Under the current policy, each Beijing family is entitled to have at most two homes, which has created a "fake divorce" phenomenon every time a regulation on the property market appears.
The official Sina Weibo microblog of the People's Daily worried of the "fake divorce" trend in recent weeks that those "divorced" to take advantage of loopholes will have to remarry as soon as possible.
However, real estate agents like Zhongyuan and 5i5j both said such a phenomenon was rare, and people investing in real estate are unlikely to choose such complicated and risky way to do so.
The curbs may be less than meets the eye. Other than possibly Beijing, it all seems to be enforced through stopping bank loans. Hardly any families are going to want to have more than 2 mortgages anyway, and 20% deposit is not as hard as it sounds because family groups club together to stump up the deposit anyhow (it is not like Australia and the US where lenders look for real savings).
In other words, it is not going to make any difference to the cash buyers in most places.
The truth will set you free. But first, it will piss you off. --Gloria Steinem AREPS™
The five measures intended to control housing prices issued by China's State Council appear to be incapable of restraining the market in the country. Housing prices in 100 Chinese cities jumped for the fifth straight month 5.34% year-on-year in April, higher than March's 3.9% growth rate, and advanced for the 11th month in a row, according to a China Index Academy report.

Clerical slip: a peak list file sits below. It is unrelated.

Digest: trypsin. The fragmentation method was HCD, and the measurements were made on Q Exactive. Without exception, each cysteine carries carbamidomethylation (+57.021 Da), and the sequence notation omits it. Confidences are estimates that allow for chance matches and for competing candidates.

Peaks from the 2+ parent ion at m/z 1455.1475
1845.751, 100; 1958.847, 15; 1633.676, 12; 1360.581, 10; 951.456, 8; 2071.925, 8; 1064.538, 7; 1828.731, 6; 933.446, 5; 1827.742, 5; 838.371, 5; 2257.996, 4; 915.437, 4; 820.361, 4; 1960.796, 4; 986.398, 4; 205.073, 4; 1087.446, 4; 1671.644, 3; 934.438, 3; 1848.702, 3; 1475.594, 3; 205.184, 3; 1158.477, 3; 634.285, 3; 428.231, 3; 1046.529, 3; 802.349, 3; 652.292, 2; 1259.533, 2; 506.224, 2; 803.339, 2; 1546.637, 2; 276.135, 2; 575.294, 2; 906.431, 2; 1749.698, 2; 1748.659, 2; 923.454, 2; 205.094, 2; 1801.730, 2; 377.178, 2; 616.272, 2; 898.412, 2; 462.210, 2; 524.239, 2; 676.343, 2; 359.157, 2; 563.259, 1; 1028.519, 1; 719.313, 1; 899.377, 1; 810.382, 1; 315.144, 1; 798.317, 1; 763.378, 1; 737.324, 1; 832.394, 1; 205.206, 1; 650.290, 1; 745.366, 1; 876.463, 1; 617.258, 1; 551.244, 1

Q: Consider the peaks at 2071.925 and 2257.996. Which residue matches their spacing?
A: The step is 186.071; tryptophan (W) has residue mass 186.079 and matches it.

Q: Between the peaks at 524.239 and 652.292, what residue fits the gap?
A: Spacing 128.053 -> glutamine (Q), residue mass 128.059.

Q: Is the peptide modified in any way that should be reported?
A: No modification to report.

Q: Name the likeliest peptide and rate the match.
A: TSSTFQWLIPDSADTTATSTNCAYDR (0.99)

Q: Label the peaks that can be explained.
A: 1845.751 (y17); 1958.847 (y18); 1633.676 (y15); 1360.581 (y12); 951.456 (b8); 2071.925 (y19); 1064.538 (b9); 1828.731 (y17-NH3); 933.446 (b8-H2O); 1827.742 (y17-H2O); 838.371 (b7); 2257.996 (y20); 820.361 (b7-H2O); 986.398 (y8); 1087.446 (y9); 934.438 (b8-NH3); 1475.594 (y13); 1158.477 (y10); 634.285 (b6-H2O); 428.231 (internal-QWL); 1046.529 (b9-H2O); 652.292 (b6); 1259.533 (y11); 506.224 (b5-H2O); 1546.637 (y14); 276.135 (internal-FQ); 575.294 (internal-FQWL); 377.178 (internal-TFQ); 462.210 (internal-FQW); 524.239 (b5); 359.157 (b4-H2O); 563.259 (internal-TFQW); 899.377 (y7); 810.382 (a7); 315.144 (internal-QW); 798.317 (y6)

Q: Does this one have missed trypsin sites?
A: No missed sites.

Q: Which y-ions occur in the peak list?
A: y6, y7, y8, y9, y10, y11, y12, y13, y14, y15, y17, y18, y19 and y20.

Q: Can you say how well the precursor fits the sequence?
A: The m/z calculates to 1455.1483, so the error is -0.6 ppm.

Statistics show that average new residential housing price in the 100 cities reached 10,098 yuan (US$ 1,640) per square meter in April. Seventy six cities witnessed growth in housing prices in April, eight less than the number in March, while 24 cities recorded sequential decline in housing prices, with Jilin city scoring a 2.09% drop year-on-year.
In April, the 10 largest cities in the country, including Beijing and Shanghai, scored 1.31% average sequential growth in housing prices, higher than the sequential growth of 1.25% in March, with Beijing recording 3.11% sequential growth, the highest among the 10, and Tianjin registering 0.56% sequential decline, the only city which showed a decline.
Average housing prices in China leaped 7.89% year-on-year in April, with Beijing, Guangzhou and Shenzhen registering over 10% growth, Nanjing, Chengdu, and Chongqing recording 7%-8% growth and Shanghai, Wuhan, Tianjin and Hangzhou increasing 1%-5%.
The report points out that following the rollout of the market reforms in April, transaction volumes for both new and secondhand houses dropped in major cities from their peaks in March and sequential growth rates of average housing prices in those cities were also lower. In addition, the number of cities with declining housing prices was growing.
Property industry expert Ren Zhiqiang however stresses that the five measures will not have much influence on housing prices, as evidenced by the appearance of some plots of land with sky-high prices in first-tier cities. Ren noted that prices will rise moderately this year, citing moderate economic upturn, the urbanization policy expanding housing demand, and lower growth in the supply of new houses.